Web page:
"The bonus of creating a dyslexia-friendly classroom is that it will facilitate learning for everyone in the school"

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The Helen Arkell Dyslexia Centre estimates that 10 per cent of children are noticeably dyslexic, with about 4 per cent being severely dyslexic. The centre’s principal Bernadette McLean offers some proven strategies for meeting their needs in mainstream classrooms.

Speaking and listening
The main difficulty that children with dyslexia face is with listening to and processing the spoken word at speed. If teachers can slow down their speech and make sentence structures simpler, this will help all children’s understanding. Give plenty of time to practice listening. Teach children how to use visualisation and make pictures in their heads. Pictures are more easily remembered than lots of auditory words. Take pauses to give children thinking time.

Setting appropriate tasks
Children with dyslexia can take longer to name well-known objects, even up to higher education level and beyond. Slower word retrieval means that they cannot offer speedy contributions in class, even when they know the answer. The stress affects their working memory. They have a far slimmer chance of ever reaching automatic retrieval of knowledge, which makes it hard to multi-task. Avoid setting rote-learning exercises for anything: times tables, scientific formulae, French vocabulary.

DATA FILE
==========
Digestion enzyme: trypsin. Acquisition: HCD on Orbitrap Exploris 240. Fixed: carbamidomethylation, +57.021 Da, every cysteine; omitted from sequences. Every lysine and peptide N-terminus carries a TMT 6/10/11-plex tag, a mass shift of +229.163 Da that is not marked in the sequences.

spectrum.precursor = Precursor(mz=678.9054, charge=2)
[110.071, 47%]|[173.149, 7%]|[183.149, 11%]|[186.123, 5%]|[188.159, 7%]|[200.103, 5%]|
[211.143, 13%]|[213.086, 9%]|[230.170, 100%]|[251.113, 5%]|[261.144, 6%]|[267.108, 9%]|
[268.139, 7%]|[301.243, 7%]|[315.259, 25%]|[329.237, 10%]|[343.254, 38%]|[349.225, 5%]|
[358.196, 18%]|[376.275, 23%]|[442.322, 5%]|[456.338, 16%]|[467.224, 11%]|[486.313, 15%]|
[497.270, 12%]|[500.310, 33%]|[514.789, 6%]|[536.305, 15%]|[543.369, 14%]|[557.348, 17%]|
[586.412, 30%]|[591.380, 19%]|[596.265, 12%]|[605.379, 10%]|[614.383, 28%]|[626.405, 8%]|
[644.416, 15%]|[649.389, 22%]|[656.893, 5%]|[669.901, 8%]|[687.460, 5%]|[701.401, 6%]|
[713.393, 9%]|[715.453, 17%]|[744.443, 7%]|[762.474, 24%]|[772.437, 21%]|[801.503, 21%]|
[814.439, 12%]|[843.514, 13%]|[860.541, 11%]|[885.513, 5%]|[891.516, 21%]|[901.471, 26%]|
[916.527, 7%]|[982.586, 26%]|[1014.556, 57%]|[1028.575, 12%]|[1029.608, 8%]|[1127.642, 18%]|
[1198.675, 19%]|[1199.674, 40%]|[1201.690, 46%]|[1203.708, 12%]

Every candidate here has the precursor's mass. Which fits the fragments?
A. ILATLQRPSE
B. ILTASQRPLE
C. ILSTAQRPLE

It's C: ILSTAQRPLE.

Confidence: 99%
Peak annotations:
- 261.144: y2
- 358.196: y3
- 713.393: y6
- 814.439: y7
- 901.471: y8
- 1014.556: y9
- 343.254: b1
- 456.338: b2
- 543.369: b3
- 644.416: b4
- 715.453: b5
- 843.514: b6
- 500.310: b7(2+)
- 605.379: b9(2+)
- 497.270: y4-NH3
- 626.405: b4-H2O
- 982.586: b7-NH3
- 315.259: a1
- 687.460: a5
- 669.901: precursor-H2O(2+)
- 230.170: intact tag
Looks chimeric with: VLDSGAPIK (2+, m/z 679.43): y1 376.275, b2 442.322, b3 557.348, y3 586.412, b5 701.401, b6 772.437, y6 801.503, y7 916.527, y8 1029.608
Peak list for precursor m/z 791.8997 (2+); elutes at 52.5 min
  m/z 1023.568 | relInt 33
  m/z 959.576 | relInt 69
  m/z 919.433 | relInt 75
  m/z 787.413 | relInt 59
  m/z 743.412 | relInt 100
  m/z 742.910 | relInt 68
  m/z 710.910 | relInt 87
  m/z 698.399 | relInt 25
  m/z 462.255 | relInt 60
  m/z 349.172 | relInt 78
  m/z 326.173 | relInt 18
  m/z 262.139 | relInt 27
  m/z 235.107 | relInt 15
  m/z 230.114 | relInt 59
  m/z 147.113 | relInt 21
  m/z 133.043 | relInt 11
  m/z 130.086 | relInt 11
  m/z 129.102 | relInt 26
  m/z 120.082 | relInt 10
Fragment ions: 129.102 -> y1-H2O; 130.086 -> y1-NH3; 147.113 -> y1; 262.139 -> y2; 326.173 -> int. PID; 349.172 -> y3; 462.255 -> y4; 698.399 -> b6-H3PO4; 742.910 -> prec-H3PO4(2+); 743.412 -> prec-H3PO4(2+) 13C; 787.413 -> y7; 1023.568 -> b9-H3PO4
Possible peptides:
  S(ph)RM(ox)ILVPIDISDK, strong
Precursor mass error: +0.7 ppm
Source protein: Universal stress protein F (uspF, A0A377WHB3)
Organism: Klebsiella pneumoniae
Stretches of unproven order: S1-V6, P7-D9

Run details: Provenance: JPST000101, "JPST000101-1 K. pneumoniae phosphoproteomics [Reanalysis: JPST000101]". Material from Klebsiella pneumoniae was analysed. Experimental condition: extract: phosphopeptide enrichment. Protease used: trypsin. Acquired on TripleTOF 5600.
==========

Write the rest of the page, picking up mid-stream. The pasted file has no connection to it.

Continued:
The process of reading and memorising will take a child with dyslexia much longer, so allow extra time for such activities.

Rather than having low expectations of children who have difficulties reading and writing, give them opportunities to demonstrate their knowledge and understanding in other ways, for example, through mind mapping, visual presentation or discussion.

Homework can be stressful for children with dyslexia because, whatever the subject, the homework often turns into English homework. Do not ask children to copy down homework instructions. If you are not able to give all the class written instructions, ask someone else to do the copying for a child who may struggle. If you give verbal instructions, check that they are being remembered. Set up a homework buddy system and give parents the buddy’s details, in case there is confusion over homework instructions.

By Bernadette Maclean for Barrington Stoke